Gareth Huw Davies

Travel / Travel Blog

No gear change for Barbados, top island in the sun


A Barbados beach – close ties with the UK and popular year-round holiday destination

2016 is the year to celebrate Garfield Sobers, probably the greatest all-round cricketer who ever played the game. He was born and still lives on the Caribbean island of Barbados, and that connection is reason enough to pay a visit.

I suspect, however, that this scintillating island would be noticed and remembered by more people this year for a quite different celebrity connection. It is where, even before their series opens as one of Amazon’s big TV productions, the BBC’s former Top Gear team has been filming.

This week (March 2, 2016) the team helpfully reminded the world that they were on the island, and filming, with Tweets of a, we hope, not too serious road accident involving presenter Jeremy Clarkson. Shots of sandy beaches and romantic sunsets followed, with the standard ironic comments about hard days in the office.

There is nothing particularly challenging about  this small island’s topography to appeal to such buccaneering drivers, although  Clarkson at least would be drawn to the libertarian parking rules in the capital Bridgetown, where drivers pull up and park in the yellow line-free streets, even in the city centre, just as they did in the UK in the 1950s.

But I’m sure the publicity will do wonders for the island’s tourism promotion, always assuming that the team observe strict road safety rules over the coming days and weeks.

The fact remains that Messers Clarkson, May and Hammond are entertainers not supremely gifted sportsman, and these, in the long run, are the celebrities who really count around here.

Not that there is much chance of arriving visitors missing the point. A huge photo of an imperious Sir Garfield Sobers in full swing welcomes me to Barbados International Airport. The first cricketer to hit six sixes in an over, he was a sporting titan of the 20th century, my hero for many years. And he came from this happy little island. He will be 80 this year (2016), and the world of sport will fete him.

I already think I know this place through the glorious feats of Sir Gary, and others. (Incidentally, how does an island with the population of Sunderland, just 21 miles by 14, produce such a galaxy of cricketing greats, men like Malcolm Marshall, Joel Garner, Gordon Greenidge and Desmond Haynes?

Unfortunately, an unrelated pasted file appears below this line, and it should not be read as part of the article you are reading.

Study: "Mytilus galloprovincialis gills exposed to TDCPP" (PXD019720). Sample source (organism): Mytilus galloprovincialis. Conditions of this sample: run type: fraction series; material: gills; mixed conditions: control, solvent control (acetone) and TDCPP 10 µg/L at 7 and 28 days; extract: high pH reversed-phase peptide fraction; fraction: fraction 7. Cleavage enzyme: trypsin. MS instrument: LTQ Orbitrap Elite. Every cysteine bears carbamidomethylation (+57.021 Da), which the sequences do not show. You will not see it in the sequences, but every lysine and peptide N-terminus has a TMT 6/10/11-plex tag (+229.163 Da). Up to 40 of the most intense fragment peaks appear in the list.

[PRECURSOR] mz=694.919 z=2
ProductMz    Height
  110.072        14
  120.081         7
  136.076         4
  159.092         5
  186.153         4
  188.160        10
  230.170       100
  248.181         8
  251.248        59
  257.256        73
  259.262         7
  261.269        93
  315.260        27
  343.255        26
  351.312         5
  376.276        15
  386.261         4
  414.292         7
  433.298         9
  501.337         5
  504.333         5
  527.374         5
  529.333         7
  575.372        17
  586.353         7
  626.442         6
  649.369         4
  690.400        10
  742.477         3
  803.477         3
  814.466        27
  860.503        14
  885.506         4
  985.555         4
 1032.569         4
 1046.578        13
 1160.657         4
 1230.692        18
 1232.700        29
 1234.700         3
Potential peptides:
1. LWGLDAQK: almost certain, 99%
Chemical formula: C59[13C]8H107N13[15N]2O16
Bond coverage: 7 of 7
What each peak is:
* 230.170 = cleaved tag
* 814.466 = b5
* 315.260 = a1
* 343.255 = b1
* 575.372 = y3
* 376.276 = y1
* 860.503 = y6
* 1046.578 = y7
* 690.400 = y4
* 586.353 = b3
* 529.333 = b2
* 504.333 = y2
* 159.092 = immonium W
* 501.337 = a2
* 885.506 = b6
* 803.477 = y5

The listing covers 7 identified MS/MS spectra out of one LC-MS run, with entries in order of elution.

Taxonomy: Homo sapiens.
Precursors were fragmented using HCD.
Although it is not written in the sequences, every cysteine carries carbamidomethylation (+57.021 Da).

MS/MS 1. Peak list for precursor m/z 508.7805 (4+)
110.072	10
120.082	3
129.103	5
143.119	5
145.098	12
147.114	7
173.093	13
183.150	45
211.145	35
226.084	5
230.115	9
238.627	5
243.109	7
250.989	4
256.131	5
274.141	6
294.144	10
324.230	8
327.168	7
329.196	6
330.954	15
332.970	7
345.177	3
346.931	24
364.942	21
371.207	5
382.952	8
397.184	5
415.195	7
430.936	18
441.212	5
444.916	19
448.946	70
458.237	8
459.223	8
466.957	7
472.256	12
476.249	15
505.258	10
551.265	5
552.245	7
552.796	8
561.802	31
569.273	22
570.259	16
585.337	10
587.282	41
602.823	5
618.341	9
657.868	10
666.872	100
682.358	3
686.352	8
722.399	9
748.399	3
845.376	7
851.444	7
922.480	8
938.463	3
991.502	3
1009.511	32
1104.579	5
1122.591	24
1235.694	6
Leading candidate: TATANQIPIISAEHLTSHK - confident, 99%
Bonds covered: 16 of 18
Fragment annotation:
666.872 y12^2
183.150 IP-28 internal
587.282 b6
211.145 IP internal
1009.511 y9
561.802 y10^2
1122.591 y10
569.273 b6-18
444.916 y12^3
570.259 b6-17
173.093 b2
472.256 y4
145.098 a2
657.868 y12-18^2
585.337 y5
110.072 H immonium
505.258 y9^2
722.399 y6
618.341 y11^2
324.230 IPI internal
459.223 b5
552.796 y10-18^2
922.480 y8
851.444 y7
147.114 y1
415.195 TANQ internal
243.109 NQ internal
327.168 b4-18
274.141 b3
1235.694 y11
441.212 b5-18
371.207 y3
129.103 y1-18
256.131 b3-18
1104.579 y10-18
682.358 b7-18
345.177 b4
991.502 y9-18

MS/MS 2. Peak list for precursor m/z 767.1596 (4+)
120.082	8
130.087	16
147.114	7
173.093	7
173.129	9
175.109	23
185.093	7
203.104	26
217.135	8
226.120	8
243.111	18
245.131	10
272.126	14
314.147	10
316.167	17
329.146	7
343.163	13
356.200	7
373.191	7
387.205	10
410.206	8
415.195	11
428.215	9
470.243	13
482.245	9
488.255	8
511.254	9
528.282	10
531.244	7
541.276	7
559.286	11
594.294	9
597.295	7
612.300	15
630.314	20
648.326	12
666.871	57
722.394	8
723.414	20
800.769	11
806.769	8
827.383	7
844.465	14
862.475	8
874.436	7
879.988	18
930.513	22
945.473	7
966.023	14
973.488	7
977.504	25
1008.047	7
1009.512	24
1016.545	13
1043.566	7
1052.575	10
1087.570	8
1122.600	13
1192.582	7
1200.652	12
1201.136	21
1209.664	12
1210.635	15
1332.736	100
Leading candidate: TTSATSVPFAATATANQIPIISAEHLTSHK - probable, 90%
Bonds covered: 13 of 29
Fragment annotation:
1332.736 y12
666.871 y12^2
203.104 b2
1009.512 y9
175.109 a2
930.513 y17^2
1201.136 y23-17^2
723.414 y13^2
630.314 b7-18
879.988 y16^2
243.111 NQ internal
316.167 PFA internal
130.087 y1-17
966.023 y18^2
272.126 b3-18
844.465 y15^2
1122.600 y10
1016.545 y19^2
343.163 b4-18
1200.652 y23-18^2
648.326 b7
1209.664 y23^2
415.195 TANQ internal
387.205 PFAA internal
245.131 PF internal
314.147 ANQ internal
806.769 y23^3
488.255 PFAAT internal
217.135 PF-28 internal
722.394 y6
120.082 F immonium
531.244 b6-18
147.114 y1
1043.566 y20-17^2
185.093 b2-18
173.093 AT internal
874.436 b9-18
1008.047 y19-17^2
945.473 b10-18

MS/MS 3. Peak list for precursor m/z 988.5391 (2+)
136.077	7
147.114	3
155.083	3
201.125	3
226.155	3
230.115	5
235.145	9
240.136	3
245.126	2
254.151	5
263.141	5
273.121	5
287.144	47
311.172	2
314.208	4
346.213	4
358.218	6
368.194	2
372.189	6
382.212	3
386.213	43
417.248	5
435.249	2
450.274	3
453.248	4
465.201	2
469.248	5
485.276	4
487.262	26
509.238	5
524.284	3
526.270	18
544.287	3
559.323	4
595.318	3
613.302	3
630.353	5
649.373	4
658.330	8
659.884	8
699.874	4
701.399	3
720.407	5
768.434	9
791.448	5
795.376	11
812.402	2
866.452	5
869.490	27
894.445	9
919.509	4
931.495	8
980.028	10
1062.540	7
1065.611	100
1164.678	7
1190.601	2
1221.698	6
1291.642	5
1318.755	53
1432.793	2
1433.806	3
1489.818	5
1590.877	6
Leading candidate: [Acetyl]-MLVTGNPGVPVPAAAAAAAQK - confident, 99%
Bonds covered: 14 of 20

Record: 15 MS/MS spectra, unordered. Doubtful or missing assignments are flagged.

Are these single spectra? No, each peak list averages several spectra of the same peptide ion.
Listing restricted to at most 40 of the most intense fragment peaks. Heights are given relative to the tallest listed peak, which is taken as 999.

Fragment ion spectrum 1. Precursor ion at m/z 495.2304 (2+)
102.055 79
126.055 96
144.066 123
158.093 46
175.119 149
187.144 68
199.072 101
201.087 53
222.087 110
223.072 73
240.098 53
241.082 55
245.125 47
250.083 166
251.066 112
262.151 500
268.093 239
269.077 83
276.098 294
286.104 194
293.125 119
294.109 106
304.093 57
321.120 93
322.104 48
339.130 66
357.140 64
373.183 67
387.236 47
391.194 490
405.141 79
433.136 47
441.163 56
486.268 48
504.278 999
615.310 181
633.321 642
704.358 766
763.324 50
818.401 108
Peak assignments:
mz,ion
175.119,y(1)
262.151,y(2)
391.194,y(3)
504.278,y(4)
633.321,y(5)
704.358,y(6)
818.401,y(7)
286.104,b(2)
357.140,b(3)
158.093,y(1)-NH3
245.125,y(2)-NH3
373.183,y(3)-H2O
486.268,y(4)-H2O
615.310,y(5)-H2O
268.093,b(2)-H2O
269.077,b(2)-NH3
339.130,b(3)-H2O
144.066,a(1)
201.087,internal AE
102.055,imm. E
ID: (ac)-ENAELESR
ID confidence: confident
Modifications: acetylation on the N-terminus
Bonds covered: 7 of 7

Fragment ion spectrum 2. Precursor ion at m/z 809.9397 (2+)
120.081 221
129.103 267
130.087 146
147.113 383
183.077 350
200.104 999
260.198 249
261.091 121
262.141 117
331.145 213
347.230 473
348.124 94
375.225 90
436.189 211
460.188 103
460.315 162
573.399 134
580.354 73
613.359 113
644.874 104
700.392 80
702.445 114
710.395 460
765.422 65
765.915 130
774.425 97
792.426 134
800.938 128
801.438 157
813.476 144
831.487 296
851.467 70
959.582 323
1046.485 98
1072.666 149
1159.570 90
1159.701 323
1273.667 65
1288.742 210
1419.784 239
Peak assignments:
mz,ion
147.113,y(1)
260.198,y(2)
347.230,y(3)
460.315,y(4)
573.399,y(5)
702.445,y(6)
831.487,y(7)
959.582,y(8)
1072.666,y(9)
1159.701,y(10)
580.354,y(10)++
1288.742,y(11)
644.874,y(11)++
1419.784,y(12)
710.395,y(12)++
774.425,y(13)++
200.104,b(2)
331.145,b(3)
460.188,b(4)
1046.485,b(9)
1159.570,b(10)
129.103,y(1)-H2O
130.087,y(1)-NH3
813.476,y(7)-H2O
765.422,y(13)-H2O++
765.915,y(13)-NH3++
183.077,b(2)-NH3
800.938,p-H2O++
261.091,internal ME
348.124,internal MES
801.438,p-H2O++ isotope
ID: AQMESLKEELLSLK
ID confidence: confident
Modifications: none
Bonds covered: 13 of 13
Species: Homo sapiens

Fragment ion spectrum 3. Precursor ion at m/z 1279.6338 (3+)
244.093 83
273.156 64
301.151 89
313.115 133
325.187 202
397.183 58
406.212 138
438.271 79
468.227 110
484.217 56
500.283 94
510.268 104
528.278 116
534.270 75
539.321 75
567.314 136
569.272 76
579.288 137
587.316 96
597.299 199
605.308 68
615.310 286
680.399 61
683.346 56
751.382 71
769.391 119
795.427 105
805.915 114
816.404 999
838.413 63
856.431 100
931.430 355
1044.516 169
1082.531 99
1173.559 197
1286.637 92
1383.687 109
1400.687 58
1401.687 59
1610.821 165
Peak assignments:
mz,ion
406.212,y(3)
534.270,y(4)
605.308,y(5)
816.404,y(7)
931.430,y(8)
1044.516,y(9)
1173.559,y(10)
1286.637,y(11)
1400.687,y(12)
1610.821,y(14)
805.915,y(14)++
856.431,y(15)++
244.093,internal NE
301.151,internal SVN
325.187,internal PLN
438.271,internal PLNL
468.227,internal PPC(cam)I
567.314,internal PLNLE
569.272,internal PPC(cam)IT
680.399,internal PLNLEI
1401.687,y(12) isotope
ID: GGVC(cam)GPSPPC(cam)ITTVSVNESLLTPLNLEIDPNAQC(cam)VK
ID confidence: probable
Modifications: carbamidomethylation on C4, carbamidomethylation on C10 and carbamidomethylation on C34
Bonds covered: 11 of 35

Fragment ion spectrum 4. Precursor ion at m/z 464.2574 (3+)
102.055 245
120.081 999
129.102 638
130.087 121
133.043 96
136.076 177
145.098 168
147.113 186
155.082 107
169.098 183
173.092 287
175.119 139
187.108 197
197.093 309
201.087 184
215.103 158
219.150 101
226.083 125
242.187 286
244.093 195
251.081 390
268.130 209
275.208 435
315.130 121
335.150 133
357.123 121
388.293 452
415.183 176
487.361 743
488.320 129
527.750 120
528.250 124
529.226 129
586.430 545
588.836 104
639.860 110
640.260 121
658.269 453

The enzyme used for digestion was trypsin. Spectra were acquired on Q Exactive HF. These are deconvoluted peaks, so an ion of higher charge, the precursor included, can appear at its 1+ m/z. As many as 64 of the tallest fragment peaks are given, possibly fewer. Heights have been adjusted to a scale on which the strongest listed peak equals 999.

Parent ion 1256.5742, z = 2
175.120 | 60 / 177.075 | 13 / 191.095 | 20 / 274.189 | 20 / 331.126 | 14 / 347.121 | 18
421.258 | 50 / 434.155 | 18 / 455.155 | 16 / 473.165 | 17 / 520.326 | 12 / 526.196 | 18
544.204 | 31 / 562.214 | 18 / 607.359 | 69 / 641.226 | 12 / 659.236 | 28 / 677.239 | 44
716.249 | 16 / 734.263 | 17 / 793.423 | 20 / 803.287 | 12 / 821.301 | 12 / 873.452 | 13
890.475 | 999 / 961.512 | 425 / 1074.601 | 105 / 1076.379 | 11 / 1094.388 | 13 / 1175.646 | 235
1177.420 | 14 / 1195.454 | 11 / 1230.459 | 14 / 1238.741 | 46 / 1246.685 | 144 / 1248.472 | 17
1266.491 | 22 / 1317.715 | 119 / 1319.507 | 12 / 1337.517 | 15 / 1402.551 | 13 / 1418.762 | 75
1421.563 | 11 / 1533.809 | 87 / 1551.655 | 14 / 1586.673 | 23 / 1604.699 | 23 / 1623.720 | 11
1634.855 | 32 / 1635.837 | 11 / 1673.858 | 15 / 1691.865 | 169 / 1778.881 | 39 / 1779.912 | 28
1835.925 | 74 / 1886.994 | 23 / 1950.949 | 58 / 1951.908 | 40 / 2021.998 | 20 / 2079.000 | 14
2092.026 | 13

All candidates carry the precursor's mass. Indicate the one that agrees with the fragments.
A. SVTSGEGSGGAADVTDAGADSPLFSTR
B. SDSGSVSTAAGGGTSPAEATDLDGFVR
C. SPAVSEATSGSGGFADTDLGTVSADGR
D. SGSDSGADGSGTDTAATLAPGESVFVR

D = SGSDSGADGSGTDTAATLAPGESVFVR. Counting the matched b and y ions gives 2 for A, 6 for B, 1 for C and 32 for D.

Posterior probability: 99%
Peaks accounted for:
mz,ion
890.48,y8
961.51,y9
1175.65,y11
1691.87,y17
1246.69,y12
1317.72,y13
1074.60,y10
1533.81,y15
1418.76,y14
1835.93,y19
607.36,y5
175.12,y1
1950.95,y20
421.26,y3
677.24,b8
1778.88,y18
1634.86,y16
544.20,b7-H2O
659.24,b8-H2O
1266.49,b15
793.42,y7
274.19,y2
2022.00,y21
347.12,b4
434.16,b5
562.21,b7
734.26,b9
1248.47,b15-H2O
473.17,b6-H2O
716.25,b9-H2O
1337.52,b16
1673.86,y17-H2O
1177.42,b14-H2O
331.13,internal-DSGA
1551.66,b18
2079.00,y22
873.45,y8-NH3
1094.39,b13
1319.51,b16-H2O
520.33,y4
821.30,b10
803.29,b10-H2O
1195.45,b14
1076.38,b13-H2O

Many people will remember the island for another reason. On the way to my room at the Sandals resort, the rich tones of Harry Belafonte issue from a speaker in the bushes. His song “Oh, Island in the Sun” is exquisitely appropriate. It is almost 60 years since the film of the same name launched the Caribbean dream.

They chose Barbados, with its abundant white sand and palm trees, as one of the locations to stand in for the fictional Santa Marta, and ever since this island has been high on the travel wish list of generations of British.

The connection goes back much further than that, of course. Bridgetown, established by English settlers in 1628, has a deep historical pedigree. UNESCO praises it as an outstanding example of British colonial architecture, consisting of a well-preserved old town built from the 17th – 19th centuries, which testifies to the spread of Britain’s Atlantic empire. The military garrison contains numerous historic buildings.

Much of the original town survives. Wooden, Colonial-style houses are painted all manner of bright colours. And there more recent, and familiar, features. “ER” postboxes from before the island’s  independence from Britain in 1966, and still in use, are ubiquitous. There’s a statue of Lord Nelson. I spot a Bolton Lane.

Some Bridgetown details are endearing old fashioned. There’s the easy street parking in the city centre streets. And the man solemnly playing hymns on a saxophone.

Then I find a reminder that we are firmly in the tropics. A sign in a city centre park warns: “Beware of falling breadfruit. Do not stand under trees.” I pass little cafés serving the island’s distinctive cuisine, such as macaroni pie and ham cutter. Another proclaims “Hot Legendary Fishcakes.”

But I still need to find that statue of Sir Gary. The man on a coconut stall tells me to go to the famous Kensington Oval ground, ”where England have often come unstuck.”

I sit in the great man’s shadow for a while, musing on cricketing legends past and yet to come.

Walking back into the resort, I meet the ebullient Rohan. He is the busy entertainment manager but has time to entertain me. He has something to say about the great benefit of tourism, just talking to people, whoever you meet them.

Without drawing breath, he tells me how wonderful Barbados is, and how close it is to us, with the Queen as head of State. And how it offends, and puzzles, perfect strangers if you aren’t immediately friendly to them.

He produced a map and, with a dancing finger, guides me round the parishes, from St Lucy at the top, down through St James, St Michael, St Peter and St Thomas, pointing out the best beaches. He is just one perfect unofficial ambassador for this island in the sun, with time to spare for a stranger.